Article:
Cabécar Indigenous School Collects Letters of Support to Send to Ukrainian Families

    English teacher Pedro Morales instills in his students the value of solidarity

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    The example of solidarity of a group of indigenous people, eighth-grade students from the Uluk Kicha Rural School, in the territory of Chirripó, in Turrialba, is to be applauded.

     The eighth-year students of the indigenous rural high school made this blanket with a message for the Ukrainians. (Courtesy)

    These boys between 13 and 15 years old, encouraged by their English teacher and guide, Pedro Morales, took on the task of spreading what is happening in Ukraine, a country that was invaded on February 24 of this year by the army. From Russia.

    They visit all students classroom by classroom (the educational center has a total of 102 students) to motivate them to join the campaign that seeks to collect letters with messages of support to send to Ukrainian families who have had to leave their country in search of a better future and save your life and that of your loved ones.

    The inspiration for the English teacher, who is also indigenous and a resident of the Chirripó community, was born from the volunteer work he saw Tico-Canadian Bruce Callow do, who took 27 days off work to go and collaborate with the families who were crossing the border from Ukraine to Poland.

    English teacher Pedro Morales motivates his students to be integral human beings and that is why he started the campaign to support Ukraine. (Courtesy)

    “It caught my attention that a week before he was with us at the high school and then we found out that he was in Europe helping everyone he could, at least bringing a moment of joy to the children so that at least at that moment they would forget what they were living,” Pedro said.

    The teachers of the school, which was founded in 2018, have been concerned with giving students talks and knowledge beyond academics, to form good human beings, supportive and committed to others.

    “That is why I spoke with the students and told them how nice it would be to make a collection to send help to these families, even if it was symbolic, (the needs faced by indigenous communities are not a secret), and send them through Bruce so that they know that we stand in solidarity with them”, explained the educator.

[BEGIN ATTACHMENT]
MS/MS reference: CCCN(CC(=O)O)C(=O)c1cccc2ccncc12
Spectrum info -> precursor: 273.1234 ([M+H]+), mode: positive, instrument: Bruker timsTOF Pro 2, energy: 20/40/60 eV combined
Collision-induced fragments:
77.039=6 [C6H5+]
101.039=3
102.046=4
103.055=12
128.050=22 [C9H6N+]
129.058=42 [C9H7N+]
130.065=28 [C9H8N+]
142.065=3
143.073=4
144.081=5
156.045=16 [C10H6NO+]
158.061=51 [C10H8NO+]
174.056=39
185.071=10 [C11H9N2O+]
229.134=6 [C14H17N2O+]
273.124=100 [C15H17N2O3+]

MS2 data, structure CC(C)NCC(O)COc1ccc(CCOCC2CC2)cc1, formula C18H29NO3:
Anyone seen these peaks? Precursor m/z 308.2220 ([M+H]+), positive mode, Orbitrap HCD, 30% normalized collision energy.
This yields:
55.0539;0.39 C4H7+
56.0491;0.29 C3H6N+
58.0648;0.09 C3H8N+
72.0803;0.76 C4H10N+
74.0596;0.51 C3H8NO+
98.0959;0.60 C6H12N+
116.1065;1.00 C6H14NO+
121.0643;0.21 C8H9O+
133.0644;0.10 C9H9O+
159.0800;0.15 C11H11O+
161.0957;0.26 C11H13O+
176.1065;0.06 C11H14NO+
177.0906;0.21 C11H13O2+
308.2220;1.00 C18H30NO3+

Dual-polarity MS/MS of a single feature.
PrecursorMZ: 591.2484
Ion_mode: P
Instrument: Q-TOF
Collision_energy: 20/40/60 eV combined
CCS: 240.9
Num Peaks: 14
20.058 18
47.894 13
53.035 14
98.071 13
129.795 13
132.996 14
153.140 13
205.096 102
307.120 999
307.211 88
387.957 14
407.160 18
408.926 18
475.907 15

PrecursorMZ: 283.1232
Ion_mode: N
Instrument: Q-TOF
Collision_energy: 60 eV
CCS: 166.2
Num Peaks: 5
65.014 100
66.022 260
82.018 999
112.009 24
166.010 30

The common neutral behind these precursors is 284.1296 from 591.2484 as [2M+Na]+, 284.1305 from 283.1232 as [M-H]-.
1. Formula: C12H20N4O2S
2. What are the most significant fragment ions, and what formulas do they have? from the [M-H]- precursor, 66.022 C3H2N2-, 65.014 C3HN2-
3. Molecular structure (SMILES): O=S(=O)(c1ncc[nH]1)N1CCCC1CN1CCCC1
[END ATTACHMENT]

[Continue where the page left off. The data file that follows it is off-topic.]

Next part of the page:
Morales added that this is how the boys learn what the Ukrainians are going through and understand that the world is so small that today it is those families that need love, but later it can be theirs.

    The students also involved their families in the message project. (Courtesy)

    “They (Ukrainians) are suffering and here thanks to our democratic system we are blessed, I made them see that,” said the ‘teacher’.

    Best of all, the boys signed up at once. 22 students take turns visiting, classroom by classroom, looking for more volunteers.

    Bruce Callow, a Canadian Tico, will serve as a link to get the messages to the Ukrainians. (Courtesy) 

    “In my community, in the school and the other indigenous high schools, it is very rare for someone to do a project of this type, because we do not have much information, it is very limited due to problems of Internet access and even television signal”, explained the English teacher.

    The teacher arrived at the Cabécar indigenous high school just one year after it was founded and this year they will have their first generation of graduates.

    “We sent several messages telling them that they are not alone, that we hope they can get ahead and we wrote a letter on behalf of the entire eighth-grade group that each of us signed and we collected about 20 dollars (about 13 thousand colones) that we will send them through the friends of the Canadian Red Cross, who are collaborating with the Ukrainian refugees”, explained Morales.

    The Social Studies and Spanish teachers have also signed up for the current moment to teach them about both countries and the conflicts in which they have been involved throughout history.

    “The news almost only reaches students through teachers, because cell phone and internet coverage are very poor and not many have a telephone. Only when they go to downtown Turrialba is that they can listen a little more, but as in my case, I can only do it on Saturdays”, said the educator.

    The high school is located in the community of Xalapa, in the Chirripó sector, which is about three hours by car from Turrialba, but the road is in terrible condition and only 4×4 vehicles enter.

    The indigenous rural high school is located in the indigenous community of Chirripó in Turrialba. (Courtesy)

     “There are students, about 70 percent, who have to walk between seven and eight kilometers to study, so they leave their homes at 4:40 in the morning, although others have a softer time and live 100 or 200 meters away. meters from the school”, said Pedro.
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